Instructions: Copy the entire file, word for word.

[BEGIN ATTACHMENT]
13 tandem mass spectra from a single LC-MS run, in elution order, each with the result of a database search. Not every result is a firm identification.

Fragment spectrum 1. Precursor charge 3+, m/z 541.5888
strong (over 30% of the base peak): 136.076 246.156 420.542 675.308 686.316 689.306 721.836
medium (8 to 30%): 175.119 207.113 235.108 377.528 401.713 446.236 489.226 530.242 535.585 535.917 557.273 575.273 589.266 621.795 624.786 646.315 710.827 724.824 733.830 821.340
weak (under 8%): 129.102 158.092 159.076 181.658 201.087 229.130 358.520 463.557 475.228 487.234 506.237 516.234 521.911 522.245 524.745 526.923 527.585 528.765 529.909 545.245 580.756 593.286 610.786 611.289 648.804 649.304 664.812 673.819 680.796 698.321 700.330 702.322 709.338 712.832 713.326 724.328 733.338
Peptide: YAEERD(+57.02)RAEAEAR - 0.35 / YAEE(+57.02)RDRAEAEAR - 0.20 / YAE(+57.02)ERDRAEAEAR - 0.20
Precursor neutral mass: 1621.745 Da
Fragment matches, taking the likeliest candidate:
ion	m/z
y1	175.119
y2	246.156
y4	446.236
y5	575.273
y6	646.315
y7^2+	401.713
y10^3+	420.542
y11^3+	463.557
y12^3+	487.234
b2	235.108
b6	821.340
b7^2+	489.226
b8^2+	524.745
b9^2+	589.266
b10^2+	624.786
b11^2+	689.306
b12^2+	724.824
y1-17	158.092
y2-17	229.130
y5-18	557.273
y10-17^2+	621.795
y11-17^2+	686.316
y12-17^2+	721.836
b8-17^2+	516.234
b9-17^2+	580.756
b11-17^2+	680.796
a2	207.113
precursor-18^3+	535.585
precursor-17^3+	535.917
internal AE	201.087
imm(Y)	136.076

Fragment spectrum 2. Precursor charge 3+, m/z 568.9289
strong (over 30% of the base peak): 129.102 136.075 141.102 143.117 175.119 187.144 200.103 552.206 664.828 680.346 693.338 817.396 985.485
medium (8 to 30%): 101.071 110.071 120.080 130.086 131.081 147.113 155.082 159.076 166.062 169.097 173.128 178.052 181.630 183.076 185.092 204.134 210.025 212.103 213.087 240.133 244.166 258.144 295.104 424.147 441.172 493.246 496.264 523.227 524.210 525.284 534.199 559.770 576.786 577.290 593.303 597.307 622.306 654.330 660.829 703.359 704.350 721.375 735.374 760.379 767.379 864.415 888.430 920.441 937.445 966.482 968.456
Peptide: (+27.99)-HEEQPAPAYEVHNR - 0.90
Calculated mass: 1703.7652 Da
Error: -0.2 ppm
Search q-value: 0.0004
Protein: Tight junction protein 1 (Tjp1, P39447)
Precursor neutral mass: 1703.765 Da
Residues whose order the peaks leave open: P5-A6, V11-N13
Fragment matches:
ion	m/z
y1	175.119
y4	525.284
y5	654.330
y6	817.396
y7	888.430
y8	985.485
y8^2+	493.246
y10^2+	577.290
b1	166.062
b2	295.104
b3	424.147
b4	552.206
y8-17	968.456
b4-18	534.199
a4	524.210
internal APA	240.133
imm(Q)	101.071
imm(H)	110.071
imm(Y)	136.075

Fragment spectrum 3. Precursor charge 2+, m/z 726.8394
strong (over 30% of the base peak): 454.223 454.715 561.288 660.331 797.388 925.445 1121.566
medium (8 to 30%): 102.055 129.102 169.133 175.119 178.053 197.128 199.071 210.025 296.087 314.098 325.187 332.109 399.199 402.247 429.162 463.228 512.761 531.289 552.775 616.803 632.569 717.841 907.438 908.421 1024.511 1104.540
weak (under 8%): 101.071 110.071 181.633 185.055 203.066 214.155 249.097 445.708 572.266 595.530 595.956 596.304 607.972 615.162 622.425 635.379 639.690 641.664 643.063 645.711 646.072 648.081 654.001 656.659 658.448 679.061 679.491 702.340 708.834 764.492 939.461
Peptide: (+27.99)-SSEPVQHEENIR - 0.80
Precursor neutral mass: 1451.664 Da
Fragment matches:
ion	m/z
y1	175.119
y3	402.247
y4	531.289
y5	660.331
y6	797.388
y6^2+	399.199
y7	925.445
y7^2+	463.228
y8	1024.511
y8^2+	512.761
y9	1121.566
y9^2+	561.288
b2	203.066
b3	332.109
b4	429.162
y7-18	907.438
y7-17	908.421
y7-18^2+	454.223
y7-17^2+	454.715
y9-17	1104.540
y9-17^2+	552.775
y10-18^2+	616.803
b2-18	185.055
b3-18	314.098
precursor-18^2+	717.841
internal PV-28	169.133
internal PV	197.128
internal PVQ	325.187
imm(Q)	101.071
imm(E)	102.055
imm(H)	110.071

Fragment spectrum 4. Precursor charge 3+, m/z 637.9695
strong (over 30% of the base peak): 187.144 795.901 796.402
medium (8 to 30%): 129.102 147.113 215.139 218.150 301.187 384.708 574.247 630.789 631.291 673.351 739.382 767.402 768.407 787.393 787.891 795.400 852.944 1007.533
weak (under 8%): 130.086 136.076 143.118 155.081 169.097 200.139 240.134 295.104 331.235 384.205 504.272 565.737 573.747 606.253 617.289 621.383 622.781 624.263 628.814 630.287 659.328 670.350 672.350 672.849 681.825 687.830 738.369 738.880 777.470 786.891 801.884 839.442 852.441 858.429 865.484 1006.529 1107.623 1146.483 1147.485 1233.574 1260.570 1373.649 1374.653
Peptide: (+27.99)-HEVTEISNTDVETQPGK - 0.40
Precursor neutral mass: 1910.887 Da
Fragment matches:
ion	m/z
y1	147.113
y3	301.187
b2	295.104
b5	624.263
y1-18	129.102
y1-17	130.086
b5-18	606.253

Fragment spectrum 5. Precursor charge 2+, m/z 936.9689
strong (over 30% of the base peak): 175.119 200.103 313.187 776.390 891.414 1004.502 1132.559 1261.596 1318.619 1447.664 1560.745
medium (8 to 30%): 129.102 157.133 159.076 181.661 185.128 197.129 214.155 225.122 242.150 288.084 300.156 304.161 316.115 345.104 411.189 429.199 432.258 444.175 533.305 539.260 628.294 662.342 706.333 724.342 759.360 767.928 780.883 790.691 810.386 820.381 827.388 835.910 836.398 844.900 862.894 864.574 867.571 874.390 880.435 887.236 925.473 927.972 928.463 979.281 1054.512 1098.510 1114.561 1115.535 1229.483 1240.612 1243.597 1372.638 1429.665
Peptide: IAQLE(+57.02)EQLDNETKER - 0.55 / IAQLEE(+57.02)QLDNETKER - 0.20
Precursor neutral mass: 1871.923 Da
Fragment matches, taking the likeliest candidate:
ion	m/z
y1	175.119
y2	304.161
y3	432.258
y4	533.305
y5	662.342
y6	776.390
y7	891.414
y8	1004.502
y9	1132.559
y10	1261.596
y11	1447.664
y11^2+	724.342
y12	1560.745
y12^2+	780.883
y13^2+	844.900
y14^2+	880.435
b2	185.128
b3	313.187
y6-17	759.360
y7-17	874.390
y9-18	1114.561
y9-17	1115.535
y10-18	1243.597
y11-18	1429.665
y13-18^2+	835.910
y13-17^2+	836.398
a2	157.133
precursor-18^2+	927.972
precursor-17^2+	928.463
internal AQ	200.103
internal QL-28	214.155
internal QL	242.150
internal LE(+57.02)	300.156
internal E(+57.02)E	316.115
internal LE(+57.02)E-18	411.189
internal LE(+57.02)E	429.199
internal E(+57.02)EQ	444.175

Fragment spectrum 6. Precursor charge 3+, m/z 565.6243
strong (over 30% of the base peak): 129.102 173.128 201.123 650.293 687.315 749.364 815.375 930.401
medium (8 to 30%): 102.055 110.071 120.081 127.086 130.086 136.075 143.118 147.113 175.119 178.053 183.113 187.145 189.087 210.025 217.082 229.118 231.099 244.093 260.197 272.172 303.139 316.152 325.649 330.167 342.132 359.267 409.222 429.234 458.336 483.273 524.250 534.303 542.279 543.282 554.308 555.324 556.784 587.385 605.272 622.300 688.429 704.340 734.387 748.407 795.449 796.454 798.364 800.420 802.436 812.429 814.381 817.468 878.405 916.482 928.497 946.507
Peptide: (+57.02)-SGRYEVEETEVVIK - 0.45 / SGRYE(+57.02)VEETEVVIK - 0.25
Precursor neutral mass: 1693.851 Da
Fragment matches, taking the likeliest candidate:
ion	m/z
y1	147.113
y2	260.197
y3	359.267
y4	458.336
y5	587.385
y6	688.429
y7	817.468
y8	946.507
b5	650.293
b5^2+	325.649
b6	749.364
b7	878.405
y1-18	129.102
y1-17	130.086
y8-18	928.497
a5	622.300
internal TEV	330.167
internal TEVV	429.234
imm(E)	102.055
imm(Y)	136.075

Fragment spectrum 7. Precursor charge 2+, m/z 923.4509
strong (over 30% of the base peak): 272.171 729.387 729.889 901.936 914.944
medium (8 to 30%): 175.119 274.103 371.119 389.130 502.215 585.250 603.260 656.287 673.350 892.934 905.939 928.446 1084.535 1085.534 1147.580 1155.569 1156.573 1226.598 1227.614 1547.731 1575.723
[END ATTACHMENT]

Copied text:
13 tandem mass spectra from a single LC-MS run, in elution order, each with the result of a database search. Not every result is a firm identification.

Fragment spectrum 1. Precursor charge 3+, m/z 541.5888
strong (over 30% of the base peak): 136.076 246.156 420.542 675.308 686.316 689.306 721.836
medium (8 to 30%): 175.119 207.113 235.108 377.528 401.713 446.236 489.226 530.242 535.585 535.917 557.273 575.273 589.266 621.795 624.786 646.315 710.827 724.824 733.830 821.340
weak (under 8%): 129.102 158.092 159.076 181.658 201.087 229.130 358.520 463.557 475.228 487.234 506.237 516.234 521.911 522.245 524.745 526.923 527.585 528.765 529.909 545.245 580.756 593.286 610.786 611.289 648.804 649.304 664.812 673.819 680.796 698.321 700.330 702.322 709.338 712.832 713.326 724.328 733.338
Peptide: YAEERD(+57.02)RAEAEAR - 0.35 / YAEE(+57.02)RDRAEAEAR - 0.20 / YAE(+57.02)ERDRAEAEAR - 0.20
Precursor neutral mass: 1621.745 Da
Fragment matches, taking the likeliest candidate:
ion	m/z
y1	175.119
y2	246.156
y4	446.236
y5	575.273
y6	646.315
y7^2+	401.713
y10^3+	420.542
y11^3+	463.557
y12^3+	487.234
b2	235.108
b6	821.340
b7^2+	489.226
b8^2+	524.745
b9^2+	589.266
b10^2+	624.786
b11^2+	689.306
b12^2+	724.824
y1-17	158.092
y2-17	229.130
y5-18	557.273
y10-17^2+	621.795
y11-17^2+	686.316
y12-17^2+	721.836
b8-17^2+	516.234
b9-17^2+	580.756
b11-17^2+	680.796
a2	207.113
precursor-18^3+	535.585
precursor-17^3+	535.917
internal AE	201.087
imm(Y)	136.076

Fragment spectrum 2. Precursor charge 3+, m/z 568.9289
strong (over 30% of the base peak): 129.102 136.075 141.102 143.117 175.119 187.144 200.103 552.206 664.828 680.346 693.338 817.396 985.485
medium (8 to 30%): 101.071 110.071 120.080 130.086 131.081 147.113 155.082 159.076 166.062 169.097 173.128 178.052 181.630 183.076 185.092 204.134 210.025 212.103 213.087 240.133 244.166 258.144 295.104 424.147 441.172 493.246 496.264 523.227 524.210 525.284 534.199 559.770 576.786 577.290 593.303 597.307 622.306 654.330 660.829 703.359 704.350 721.375 735.374 760.379 767.379 864.415 888.430 920.441 937.445 966.482 968.456
Peptide: (+27.99)-HEEQPAPAYEVHNR - 0.90
Calculated mass: 1703.7652 Da
Error: -0.2 ppm
Search q-value: 0.0004
Protein: Tight junction protein 1 (Tjp1, P39447)
Precursor neutral mass: 1703.765 Da
Residues whose order the peaks leave open: P5-A6, V11-N13
Fragment matches:
ion	m/z
y1	175.119
y4	525.284
y5	654.330
y6	817.396
y7	888.430
y8	985.485
y8^2+	493.246
y10^2+	577.290
b1	166.062
b2	295.104
b3	424.147
b4	552.206
y8-17	968.456
b4-18	534.199
a4	524.210
internal APA	240.133
imm(Q)	101.071
imm(H)	110.071
imm(Y)	136.075

Fragment spectrum 3. Precursor charge 2+, m/z 726.8394
strong (over 30% of the base peak): 454.223 454.715 561.288 660.331 797.388 925.445 1121.566
medium (8 to 30%): 102.055 129.102 169.133 175.119 178.053 197.128 199.071 210.025 296.087 314.098 325.187 332.109 399.199 402.247 429.162 463.228 512.761 531.289 552.775 616.803 632.569 717.841 907.438 908.421 1024.511 1104.540
weak (under 8%): 101.071 110.071 181.633 185.055 203.066 214.155 249.097 445.708 572.266 595.530 595.956 596.304 607.972 615.162 622.425 635.379 639.690 641.664 643.063 645.711 646.072 648.081 654.001 656.659 658.448 679.061 679.491 702.340 708.834 764.492 939.461
Peptide: (+27.99)-SSEPVQHEENIR - 0.80
Precursor neutral mass: 1451.664 Da
Fragment matches:
ion	m/z
y1	175.119
y3	402.247
y4	531.289
y5	660.331
y6	797.388
y6^2+	399.199
y7	925.445
y7^2+	463.228
y8	1024.511
y8^2+	512.761
y9	1121.566
y9^2+	561.288
b2	203.066
b3	332.109
b4	429.162
y7-18	907.438
y7-17	908.421
y7-18^2+	454.223
y7-17^2+	454.715
y9-17	1104.540
y9-17^2+	552.775
y10-18^2+	616.803
b2-18	185.055
b3-18	314.098
precursor-18^2+	717.841
internal PV-28	169.133
internal PV	197.128
internal PVQ	325.187
imm(Q)	101.071
imm(E)	102.055
imm(H)	110.071

Fragment spectrum 4. Precursor charge 3+, m/z 637.9695
strong (over 30% of the base peak): 187.144 795.901 796.402
medium (8 to 30%): 129.102 147.113 215.139 218.150 301.187 384.708 574.247 630.789 631.291 673.351 739.382 767.402 768.407 787.393 787.891 795.400 852.944 1007.533
weak (under 8%): 130.086 136.076 143.118 155.081 169.097 200.139 240.134 295.104 331.235 384.205 504.272 565.737 573.747 606.253 617.289 621.383 622.781 624.263 628.814 630.287 659.328 670.350 672.350 672.849 681.825 687.830 738.369 738.880 777.470 786.891 801.884 839.442 852.441 858.429 865.484 1006.529 1107.623 1146.483 1147.485 1233.574 1260.570 1373.649 1374.653
Peptide: (+27.99)-HEVTEISNTDVETQPGK - 0.40
Precursor neutral mass: 1910.887 Da
Fragment matches:
ion	m/z
y1	147.113
y3	301.187
b2	295.104
b5	624.263
y1-18	129.102
y1-17	130.086
b5-18	606.253

Fragment spectrum 5. Precursor charge 2+, m/z 936.9689
strong (over 30% of the base peak): 175.119 200.103 313.187 776.390 891.414 1004.502 1132.559 1261.596 1318.619 1447.664 1560.745
medium (8 to 30%): 129.102 157.133 159.076 181.661 185.128 197.129 214.155 225.122 242.150 288.084 300.156 304.161 316.115 345.104 411.189 429.199 432.258 444.175 533.305 539.260 628.294 662.342 706.333 724.342 759.360 767.928 780.883 790.691 810.386 820.381 827.388 835.910 836.398 844.900 862.894 864.574 867.571 874.390 880.435 887.236 925.473 927.972 928.463 979.281 1054.512 1098.510 1114.561 1115.535 1229.483 1240.612 1243.597 1372.638 1429.665
Peptide: IAQLE(+57.02)EQLDNETKER - 0.55 / IAQLEE(+57.02)QLDNETKER - 0.20
Precursor neutral mass: 1871.923 Da
Fragment matches, taking the likeliest candidate:
ion	m/z
y1	175.119
y2	304.161
y3	432.258
y4	533.305
y5	662.342
y6	776.390
y7	891.414
y8	1004.502
y9	1132.559
y10	1261.596
y11	1447.664
y11^2+	724.342
y12	1560.745
y12^2+	780.883
y13^2+	844.900
y14^2+	880.435
b2	185.128
b3	313.187
y6-17	759.360
y7-17	874.390
y9-18	1114.561
y9-17	1115.535
y10-18	1243.597
y11-18	1429.665
y13-18^2+	835.910
y13-17^2+	836.398
a2	157.133
precursor-18^2+	927.972
precursor-17^2+	928.463
internal AQ	200.103
internal QL-28	214.155
internal QL	242.150
internal LE(+57.02)	300.156
internal E(+57.02)E	316.115
internal LE(+57.02)E-18	411.189
internal LE(+57.02)E	429.199
internal E(+57.02)EQ	444.175

Fragment spectrum 6. Precursor charge 3+, m/z 565.6243
strong (over 30% of the base peak): 129.102 173.128 201.123 650.293 687.315 749.364 815.375 930.401
medium (8 to 30%): 102.055 110.071 120.081 127.086 130.086 136.075 143.118 147.113 175.119 178.053 183.113 187.145 189.087 210.025 217.082 229.118 231.099 244.093 260.197 272.172 303.139 316.152 325.649 330.167 342.132 359.267 409.222 429.234 458.336 483.273 524.250 534.303 542.279 543.282 554.308 555.324 556.784 587.385 605.272 622.300 688.429 704.340 734.387 748.407 795.449 796.454 798.364 800.420 802.436 812.429 814.381 817.468 878.405 916.482 928.497 946.507
Peptide: (+57.02)-SGRYEVEETEVVIK - 0.45 / SGRYE(+57.02)VEETEVVIK - 0.25
Precursor neutral mass: 1693.851 Da
Fragment matches, taking the likeliest candidate:
ion	m/z
y1	147.113
y2	260.197
y3	359.267
y4	458.336
y5	587.385
y6	688.429
y7	817.468
y8	946.507
b5	650.293
b5^2+	325.649
b6	749.364
b7	878.405
y1-18	129.102
y1-17	130.086
y8-18	928.497
a5	622.300
internal TEV	330.167
internal TEVV	429.234
imm(E)	102.055
imm(Y)	136.075

Fragment spectrum 7. Precursor charge 2+, m/z 923.4509
strong (over 30% of the base peak): 272.171 729.387 729.889 901.936 914.944
medium (8 to 30%): 175.119 274.103 371.119 389.130 502.215 585.250 603.260 656.287 673.350 892.934 905.939 928.446 1084.535 1085.534 1147.580 1155.569 1156.573 1226.598 1227.614 1547.731 1575.723